In the long history of choirs performing George Frideric Handel's 1741 oratorio "Messiah," the recent interruption thanks to the pandemic is but a tiny blip.
That blip, however, was keenly felt by the Arkansas Choral Society, which notes that its 89-year streak of "Messiah" was stopped last year.
The Choral Society performed Handel's oratorio in its inaugural season in 1930. The tradition of Handel's treasured choral work — especially the capper of the "Hallelujah Chorus" for which the audience traditionally stands — is as much a part of the Christmas season as presents under a tree and holiday lights.
On Friday, the Choral Society will perform the "Christmas portion" of "Messiah," plus "Hallelujah" and "Worthy Is the Lamb," with a chamber choir of 24 singers and 18 members of the Arkansas Symphony, 7:30 p.m. at Little Rock's Calvary Baptist Church. Covid-19 guidelines will be in effect.
"I am not only pleased on a personal level, but I am excited for the entire cultural community — both audience and performers — that the performing arts are slowly and carefully returning to live performances across Arkansas and the country," says Choral Society music director Kent Skinner, who is conducting.
"Without live music, theater and dance, we are diminished as a society. It is great to be back."
In a news release, the Choral Society noted the pandemic precautions it is taking means bringing back "Messiah" in a somewhat different form than in years past. Those include limiting the number of singers; requiring all singers to provide proof of covid-19 vaccination; hand sanitizer at sanctuary entrances; and encouraging masks for all attendees (both vaccinated and unvaccinated) inside the church.
Skinner says reducing the size of the chorus has meant having to change his approach. So audiences can expect to hear a faster-than-usual "Messiah."
"The smaller choir should be able to handle faster tempi in the allegro movements while still maintaining clarity in the melismatic passages," Skinner says. "So, things might go a bit faster than I have taken them in the past. I will also have to be careful not to overly tax the singers in the bigger, joyous, forte numbers such as 'Worthy Is the Lamb' and the 'Hallelujah Chorus.'"
Skinner had conducted "Messiah" for 15 consecutive years for the Choral Society, until the pandemic hit.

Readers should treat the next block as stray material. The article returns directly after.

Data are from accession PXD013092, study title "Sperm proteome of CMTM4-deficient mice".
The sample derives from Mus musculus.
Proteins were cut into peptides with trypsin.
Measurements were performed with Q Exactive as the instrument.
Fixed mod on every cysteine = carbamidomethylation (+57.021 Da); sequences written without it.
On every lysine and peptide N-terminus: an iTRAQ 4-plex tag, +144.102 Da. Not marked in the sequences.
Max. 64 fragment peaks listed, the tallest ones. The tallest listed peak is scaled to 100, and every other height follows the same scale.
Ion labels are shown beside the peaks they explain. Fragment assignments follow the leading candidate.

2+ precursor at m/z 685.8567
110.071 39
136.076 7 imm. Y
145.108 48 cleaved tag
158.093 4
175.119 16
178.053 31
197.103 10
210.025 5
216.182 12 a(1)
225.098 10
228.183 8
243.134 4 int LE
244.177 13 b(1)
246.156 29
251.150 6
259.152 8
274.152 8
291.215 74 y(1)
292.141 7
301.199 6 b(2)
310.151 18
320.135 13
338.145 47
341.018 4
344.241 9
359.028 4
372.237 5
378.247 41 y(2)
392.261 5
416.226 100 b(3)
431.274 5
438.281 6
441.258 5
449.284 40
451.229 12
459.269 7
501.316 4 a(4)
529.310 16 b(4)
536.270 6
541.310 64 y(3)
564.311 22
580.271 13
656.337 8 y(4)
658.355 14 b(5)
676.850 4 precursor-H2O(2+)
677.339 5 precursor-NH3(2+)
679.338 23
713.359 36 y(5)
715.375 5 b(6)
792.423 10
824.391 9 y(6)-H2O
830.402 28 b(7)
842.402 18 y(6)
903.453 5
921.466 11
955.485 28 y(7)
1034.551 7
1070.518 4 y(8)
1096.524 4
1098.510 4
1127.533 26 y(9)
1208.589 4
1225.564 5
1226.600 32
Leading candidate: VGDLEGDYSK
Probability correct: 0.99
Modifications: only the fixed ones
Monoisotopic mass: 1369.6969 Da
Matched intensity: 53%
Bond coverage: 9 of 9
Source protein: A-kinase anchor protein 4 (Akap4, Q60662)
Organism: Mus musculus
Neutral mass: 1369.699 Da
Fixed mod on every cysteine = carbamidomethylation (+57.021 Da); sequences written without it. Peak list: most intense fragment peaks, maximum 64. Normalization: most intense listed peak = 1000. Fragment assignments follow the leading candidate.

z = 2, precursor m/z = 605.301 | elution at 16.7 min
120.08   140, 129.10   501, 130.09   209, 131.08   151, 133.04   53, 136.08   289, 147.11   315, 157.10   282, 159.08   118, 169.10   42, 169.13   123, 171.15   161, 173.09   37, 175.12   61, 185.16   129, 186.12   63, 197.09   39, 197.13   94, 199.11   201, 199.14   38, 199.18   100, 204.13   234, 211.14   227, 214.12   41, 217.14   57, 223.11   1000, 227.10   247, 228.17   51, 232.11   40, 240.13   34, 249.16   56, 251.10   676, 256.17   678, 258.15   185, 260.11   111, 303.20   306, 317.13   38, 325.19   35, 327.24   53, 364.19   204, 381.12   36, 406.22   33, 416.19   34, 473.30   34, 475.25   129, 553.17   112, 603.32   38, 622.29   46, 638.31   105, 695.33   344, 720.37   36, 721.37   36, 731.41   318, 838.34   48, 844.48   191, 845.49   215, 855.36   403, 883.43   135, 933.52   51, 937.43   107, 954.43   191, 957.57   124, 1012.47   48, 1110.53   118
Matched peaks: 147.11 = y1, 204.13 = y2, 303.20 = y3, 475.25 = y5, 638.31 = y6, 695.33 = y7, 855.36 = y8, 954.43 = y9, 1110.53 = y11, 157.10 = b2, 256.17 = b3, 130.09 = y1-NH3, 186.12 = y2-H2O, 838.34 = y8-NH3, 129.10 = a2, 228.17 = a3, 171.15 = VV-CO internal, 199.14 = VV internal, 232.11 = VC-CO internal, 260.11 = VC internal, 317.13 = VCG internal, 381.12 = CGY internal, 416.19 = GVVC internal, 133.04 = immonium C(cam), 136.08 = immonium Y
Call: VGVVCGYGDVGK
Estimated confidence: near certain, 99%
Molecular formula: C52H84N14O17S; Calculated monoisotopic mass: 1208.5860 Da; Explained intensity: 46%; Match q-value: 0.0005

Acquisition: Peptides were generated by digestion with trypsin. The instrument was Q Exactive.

"I never get tired of conducting this work," he says. "There is great variation of tempi, character and mood between choruses, from the somber to the exultant. Many of the numbers are not frequently performed, [and] so can be new experiences for the singers — and there is always something new to discover in the familiar numbers."
For choral groups, "Messiah" can be, as Skinner notes, "a technical challenge, both to conduct and sing." Still, Handel's work holds up and is that rare thing that can satisfy audiences as well as being a stimulating piece of music for choral groups.
"After nearly 300 years and innumerable performances, 'Messiah' still remains a crowd-pleaser and one of the monuments of Western music," he says.
What about the performers coming back together after what is presumably a long time away from the performance stage? Is Skinner concerned about any rust showing in his choir?
"I don't think rust will be a great problem with this group," he notes. "Several of these singers performed for me in 'Pirates of Penzance' in November [at the University of Arkansas at Monticello, where Skinner teaches and conducts] and others have been singing in their college or church choirs.
"Also, in our performance the soloists will be singing as members of the chorus in addition to performing the arias. They have been keeping their voices in shape in spite of the pandemic."
- ‘Handel’s Messiah’
- What: Arkansas Choral Society’s production returns, with soloists and members of the Arkansas Symphony Orchestra
- When: 7:30 p.m. Friday
- Where: Calvary Baptist Church, 5700 Cantrell Road, Little Rock
- Admission: $20 for adults, $15 for students. Purchase in advance at lovetosing.org or at the door, as capacity allows.